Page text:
Tlemcen is a city in north-western Algeria, the capital of the province of the same name. The city has developed leather and textile industries, which it ships to the port of Rashgun for export, it had a population of 140,158 at the 2008 census. The origin of the name Tlemcen is uncertain. One theory is that it is the feminine plural of Talmest, which means a certain type of well which forms a small lake. Another theory traces the name to the Berber words Thala Imsan, which can mean "the dry spring" or "the fountain of lions"; the name is sometimes spelled Tlemsan, or Tilimsen. Tlemcen became a military outpost of the Romans in the 2nd century CE under the name of Pomaria, it was an important city in the North Africa see of the Roman Catholic Church, where it was the center of a diocese. Its bishop, was a prominent representative at the Council of Carthage, its bishop Honoratus was exiled in 484 by the Vandal king Huneric for denying Arianism, it was a center of a large Christian population for many centuries after the city's Arab conquest in 708 AD.
In the eighth century and the ninth century, the city became a Kingdom of Banu Ifran of the Kharijite sufri. These same Berber Kharijis began to develop various small Saharan oases and to link them into regular trans-Saharan caravan routes terminating at Tlemcen—beginning a process that would determine Tlemcen's historical role for all of the next millennium. In 1082 the Almoravid leader Yusuf ibn Tashfin founded the city of Tagrart, which merged with the existing settlement, now called Agadir and since became known as Tlemcen. Tlemcen passed from Almoravid to Almohad control in the mid-twelfth century. However, in the early thirteenth century, Ibn Ghaniya attempted to restore Almoravid control of the Maghreb. In about 1209, the region around Tlemcen was devastated by retreating Almoravid forces, not long before their final defeat by the Almohads at the Battle of Jebel Nafusa in 1210. Despite the destruction of Tlemcen's already-feeble agricultural base, Tlemcen rose to prominence as a major trading and administrative center in the region under the succeeding reign of the Almohads.
After the end of Almohad rule during the 1230s, Tlemcen became the capital of one of three successor states, the Zayyanid Kingdom of Tlemcen. It was thereafter ruled for centuries by successive Zayyanid sultans, its flag was a white crescent pointing upwards on a blue field. During the Middle Ages, Tlemcen not only served as a trading city connecting the "coastal" route across the Maghreb with the trans-Saharan caravan routes, but housed a European trading center which connected African and European merchants. In particular, Tlemcen was one of the points. Tlemcen was integrated into the European financial system. So, for example, Genoese bills of exchange circulated there, at least among merchants not subject to religious prohibitions. At the peak of its success, in the first half of the fourteenth century, Tlemcen was a city of 40,000 inhabitants, it housed several well-known madrasas and numerous wealthy religious foundations, becoming the principal intellectual center of the central Maghreb.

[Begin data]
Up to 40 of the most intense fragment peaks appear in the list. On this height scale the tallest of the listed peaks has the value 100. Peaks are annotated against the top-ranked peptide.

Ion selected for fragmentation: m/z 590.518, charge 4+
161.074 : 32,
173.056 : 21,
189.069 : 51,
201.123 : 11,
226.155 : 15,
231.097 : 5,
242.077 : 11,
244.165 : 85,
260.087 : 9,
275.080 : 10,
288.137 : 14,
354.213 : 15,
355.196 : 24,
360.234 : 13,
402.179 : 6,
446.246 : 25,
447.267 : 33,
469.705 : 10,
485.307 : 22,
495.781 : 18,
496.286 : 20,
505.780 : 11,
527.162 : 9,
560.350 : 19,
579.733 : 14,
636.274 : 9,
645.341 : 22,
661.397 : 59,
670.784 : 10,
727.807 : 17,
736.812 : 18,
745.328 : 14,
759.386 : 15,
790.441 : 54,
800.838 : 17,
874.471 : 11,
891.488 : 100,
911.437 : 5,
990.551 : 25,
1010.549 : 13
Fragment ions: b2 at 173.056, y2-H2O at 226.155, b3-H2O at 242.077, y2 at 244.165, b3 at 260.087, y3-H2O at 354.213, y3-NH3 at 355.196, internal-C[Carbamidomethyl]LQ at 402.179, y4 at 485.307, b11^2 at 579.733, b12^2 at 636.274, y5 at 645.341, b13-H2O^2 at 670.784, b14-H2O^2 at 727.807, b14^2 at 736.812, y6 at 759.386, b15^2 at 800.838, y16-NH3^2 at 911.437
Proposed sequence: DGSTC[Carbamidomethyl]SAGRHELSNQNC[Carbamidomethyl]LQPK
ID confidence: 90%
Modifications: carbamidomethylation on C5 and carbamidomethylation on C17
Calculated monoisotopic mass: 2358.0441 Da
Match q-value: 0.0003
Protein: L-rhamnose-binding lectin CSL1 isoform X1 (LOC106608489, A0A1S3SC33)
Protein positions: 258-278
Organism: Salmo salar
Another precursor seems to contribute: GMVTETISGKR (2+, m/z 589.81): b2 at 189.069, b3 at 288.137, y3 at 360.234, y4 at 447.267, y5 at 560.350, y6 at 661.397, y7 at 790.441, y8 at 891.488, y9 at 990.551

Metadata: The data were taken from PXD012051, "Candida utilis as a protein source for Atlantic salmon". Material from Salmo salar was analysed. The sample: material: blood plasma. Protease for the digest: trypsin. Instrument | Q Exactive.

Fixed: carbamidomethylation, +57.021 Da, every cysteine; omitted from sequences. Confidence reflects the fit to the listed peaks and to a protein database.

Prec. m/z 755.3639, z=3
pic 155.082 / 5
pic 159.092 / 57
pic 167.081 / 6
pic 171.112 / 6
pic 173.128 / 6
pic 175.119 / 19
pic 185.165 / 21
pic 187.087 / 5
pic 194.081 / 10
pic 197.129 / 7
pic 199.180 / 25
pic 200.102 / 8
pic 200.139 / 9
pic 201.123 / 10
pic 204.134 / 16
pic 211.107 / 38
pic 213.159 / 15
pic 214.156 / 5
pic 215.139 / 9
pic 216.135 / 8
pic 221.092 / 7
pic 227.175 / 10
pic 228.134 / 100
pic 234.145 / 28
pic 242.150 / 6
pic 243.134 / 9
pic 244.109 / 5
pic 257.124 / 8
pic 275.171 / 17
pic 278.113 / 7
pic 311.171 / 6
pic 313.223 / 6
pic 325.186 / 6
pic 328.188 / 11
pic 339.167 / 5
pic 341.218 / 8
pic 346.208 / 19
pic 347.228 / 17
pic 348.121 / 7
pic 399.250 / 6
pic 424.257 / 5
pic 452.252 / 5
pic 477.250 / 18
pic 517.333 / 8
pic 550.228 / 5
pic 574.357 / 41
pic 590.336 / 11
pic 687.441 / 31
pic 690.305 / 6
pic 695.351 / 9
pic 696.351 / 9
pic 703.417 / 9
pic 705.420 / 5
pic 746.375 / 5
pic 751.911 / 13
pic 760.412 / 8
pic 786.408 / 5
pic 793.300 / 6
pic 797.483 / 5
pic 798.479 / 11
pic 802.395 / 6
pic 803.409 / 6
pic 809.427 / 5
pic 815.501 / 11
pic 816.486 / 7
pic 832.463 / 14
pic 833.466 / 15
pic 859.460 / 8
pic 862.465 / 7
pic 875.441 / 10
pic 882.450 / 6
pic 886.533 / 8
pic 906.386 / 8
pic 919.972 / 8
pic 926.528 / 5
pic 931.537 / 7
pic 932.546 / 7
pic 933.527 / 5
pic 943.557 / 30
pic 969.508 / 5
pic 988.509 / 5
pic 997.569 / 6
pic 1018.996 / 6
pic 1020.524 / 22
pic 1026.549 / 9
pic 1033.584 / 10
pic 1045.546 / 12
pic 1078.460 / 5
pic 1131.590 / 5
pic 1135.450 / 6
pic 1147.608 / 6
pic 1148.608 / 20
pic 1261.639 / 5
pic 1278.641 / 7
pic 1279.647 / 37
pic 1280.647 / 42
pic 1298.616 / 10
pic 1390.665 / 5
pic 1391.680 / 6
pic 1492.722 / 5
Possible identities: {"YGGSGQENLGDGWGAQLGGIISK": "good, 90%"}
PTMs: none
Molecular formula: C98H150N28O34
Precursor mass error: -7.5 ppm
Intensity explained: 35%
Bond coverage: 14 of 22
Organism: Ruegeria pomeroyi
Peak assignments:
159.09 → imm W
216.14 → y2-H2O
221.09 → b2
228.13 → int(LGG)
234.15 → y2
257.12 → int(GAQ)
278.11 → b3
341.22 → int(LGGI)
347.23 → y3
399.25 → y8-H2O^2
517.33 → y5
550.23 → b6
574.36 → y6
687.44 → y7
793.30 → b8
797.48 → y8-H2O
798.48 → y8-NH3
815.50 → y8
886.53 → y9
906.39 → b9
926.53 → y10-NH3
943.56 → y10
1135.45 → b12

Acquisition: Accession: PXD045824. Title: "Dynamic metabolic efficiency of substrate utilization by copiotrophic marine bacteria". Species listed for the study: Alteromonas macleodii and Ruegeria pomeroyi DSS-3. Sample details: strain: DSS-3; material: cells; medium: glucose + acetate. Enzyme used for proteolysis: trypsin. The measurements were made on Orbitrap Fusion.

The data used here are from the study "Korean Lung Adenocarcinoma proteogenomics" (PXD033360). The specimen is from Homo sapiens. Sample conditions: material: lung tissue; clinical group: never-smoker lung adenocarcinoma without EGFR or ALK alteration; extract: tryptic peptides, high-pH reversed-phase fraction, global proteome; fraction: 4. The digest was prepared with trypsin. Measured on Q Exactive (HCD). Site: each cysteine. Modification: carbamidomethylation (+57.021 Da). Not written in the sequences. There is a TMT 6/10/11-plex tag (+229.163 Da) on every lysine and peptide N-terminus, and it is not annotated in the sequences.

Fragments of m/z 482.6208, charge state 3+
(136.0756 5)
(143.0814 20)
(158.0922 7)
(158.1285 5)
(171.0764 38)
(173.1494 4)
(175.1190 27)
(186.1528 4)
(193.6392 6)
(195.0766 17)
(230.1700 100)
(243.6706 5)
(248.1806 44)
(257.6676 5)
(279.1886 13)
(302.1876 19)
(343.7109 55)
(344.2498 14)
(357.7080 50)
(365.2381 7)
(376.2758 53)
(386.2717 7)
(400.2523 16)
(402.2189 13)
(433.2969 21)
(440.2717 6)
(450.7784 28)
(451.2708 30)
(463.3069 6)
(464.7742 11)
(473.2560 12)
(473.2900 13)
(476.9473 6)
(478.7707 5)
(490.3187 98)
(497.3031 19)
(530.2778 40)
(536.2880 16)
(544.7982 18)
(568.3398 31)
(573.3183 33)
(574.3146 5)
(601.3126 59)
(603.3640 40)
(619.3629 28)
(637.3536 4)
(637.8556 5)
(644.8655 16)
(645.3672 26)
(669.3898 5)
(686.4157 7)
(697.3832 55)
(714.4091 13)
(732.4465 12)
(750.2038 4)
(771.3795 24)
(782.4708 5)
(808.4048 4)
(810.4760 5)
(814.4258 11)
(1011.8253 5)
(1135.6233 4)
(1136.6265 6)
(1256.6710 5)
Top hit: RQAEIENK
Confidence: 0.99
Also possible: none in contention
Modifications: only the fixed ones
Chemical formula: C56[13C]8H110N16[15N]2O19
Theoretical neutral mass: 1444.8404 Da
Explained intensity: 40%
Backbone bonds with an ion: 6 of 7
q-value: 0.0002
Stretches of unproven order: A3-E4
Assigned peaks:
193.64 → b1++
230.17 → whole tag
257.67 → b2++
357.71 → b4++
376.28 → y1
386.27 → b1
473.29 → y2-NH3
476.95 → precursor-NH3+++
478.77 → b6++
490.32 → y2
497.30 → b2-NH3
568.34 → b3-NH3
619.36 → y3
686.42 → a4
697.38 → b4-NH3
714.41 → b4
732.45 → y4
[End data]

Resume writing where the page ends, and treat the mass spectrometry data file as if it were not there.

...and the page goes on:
At the souq around the Great Mosque, merchants sold woolen fabrics and rugs from the East and gold from across the Sahara, local earthenware and leather goods, a variety of Mediterranean maritime goods "redirected" to Tlemcen by corsairs—in addition to the intentional European imports available at the funduk. Merchant houses based in Tlemcen, such as the al-Makkari maintained regular branch offices in Mali and the Sudan. In the fourteenth century, the city twice fell under the rule of the Marinid sultan, Abu al-Hasan Ali and his son Abu'Inan. In both cases, the Marinids found; these episodes appear to have marked the beginning of the end. Over the following two centuries, Zayyanid Tlemcen was intermittently a vassal of Ifriqiya, Maghrib al-Aksa, or Aragon; when the Spanish took the city of Oran from the kingdom in 1509, continuous pressure from the Berbers prompted the Spanish to attempt a counterattack against the city of Tlemcen, deemed by the Papacy to be a crusade. The Spanish failed to take the city in the first attack, although the strategic vulnerability of Tlemcen caused the kingdom's weight to shift toward the safer and more fortified corsair base at Algiers.